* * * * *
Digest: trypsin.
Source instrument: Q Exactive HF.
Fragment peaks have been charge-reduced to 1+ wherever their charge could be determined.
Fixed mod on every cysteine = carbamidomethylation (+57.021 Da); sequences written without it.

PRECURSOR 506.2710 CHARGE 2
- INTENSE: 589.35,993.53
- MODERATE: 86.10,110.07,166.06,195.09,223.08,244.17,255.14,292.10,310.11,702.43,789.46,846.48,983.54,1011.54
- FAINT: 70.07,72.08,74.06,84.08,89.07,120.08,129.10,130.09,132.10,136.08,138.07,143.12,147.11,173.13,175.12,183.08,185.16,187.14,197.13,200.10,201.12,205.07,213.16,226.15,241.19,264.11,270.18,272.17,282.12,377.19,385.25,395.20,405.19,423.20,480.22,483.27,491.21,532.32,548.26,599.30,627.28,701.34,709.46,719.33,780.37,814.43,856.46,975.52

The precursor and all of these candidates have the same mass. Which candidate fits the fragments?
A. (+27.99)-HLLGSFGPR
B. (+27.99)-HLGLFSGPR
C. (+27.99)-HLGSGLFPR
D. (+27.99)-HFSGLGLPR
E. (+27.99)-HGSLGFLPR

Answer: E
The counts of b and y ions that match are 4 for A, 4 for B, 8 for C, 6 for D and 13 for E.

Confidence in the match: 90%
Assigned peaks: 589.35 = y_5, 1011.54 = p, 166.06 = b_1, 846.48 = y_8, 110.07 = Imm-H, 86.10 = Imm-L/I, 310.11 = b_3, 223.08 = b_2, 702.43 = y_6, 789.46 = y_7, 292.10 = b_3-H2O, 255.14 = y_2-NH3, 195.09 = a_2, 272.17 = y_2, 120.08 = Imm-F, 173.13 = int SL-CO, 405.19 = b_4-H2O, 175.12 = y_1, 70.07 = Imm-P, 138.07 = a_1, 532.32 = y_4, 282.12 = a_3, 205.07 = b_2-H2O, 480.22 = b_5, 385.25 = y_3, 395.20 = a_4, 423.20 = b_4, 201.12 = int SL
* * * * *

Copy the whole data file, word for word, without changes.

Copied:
Digest: trypsin.
Source instrument: Q Exactive HF.
Fragment peaks have been charge-reduced to 1+ wherever their charge could be determined.
Fixed mod on every cysteine = carbamidomethylation (+57.021 Da); sequences written without it.

PRECURSOR 506.2710 CHARGE 2
- INTENSE: 589.35,993.53
- MODERATE: 86.10,110.07,166.06,195.09,223.08,244.17,255.14,292.10,310.11,702.43,789.46,846.48,983.54,1011.54
- FAINT: 70.07,72.08,74.06,84.08,89.07,120.08,129.10,130.09,132.10,136.08,138.07,143.12,147.11,173.13,175.12,183.08,185.16,187.14,197.13,200.10,201.12,205.07,213.16,226.15,241.19,264.11,270.18,272.17,282.12,377.19,385.25,395.20,405.19,423.20,480.22,483.27,491.21,532.32,548.26,599.30,627.28,701.34,709.46,719.33,780.37,814.43,856.46,975.52

The precursor and all of these candidates have the same mass. Which candidate fits the fragments?
A. (+27.99)-HLLGSFGPR
B. (+27.99)-HLGLFSGPR
C. (+27.99)-HLGSGLFPR
D. (+27.99)-HFSGLGLPR
E. (+27.99)-HGSLGFLPR

Answer: E
The counts of b and y ions that match are 4 for A, 4 for B, 8 for C, 6 for D and 13 for E.

Confidence in the match: 90%
Assigned peaks: 589.35 = y_5, 1011.54 = p, 166.06 = b_1, 846.48 = y_8, 110.07 = Imm-H, 86.10 = Imm-L/I, 310.11 = b_3, 223.08 = b_2, 702.43 = y_6, 789.46 = y_7, 292.10 = b_3-H2O, 255.14 = y_2-NH3, 195.09 = a_2, 272.17 = y_2, 120.08 = Imm-F, 173.13 = int SL-CO, 405.19 = b_4-H2O, 175.12 = y_1, 70.07 = Imm-P, 138.07 = a_1, 532.32 = y_4, 282.12 = a_3, 205.07 = b_2-H2O, 480.22 = b_5, 385.25 = y_3, 395.20 = a_4, 423.20 = b_4, 201.12 = int SL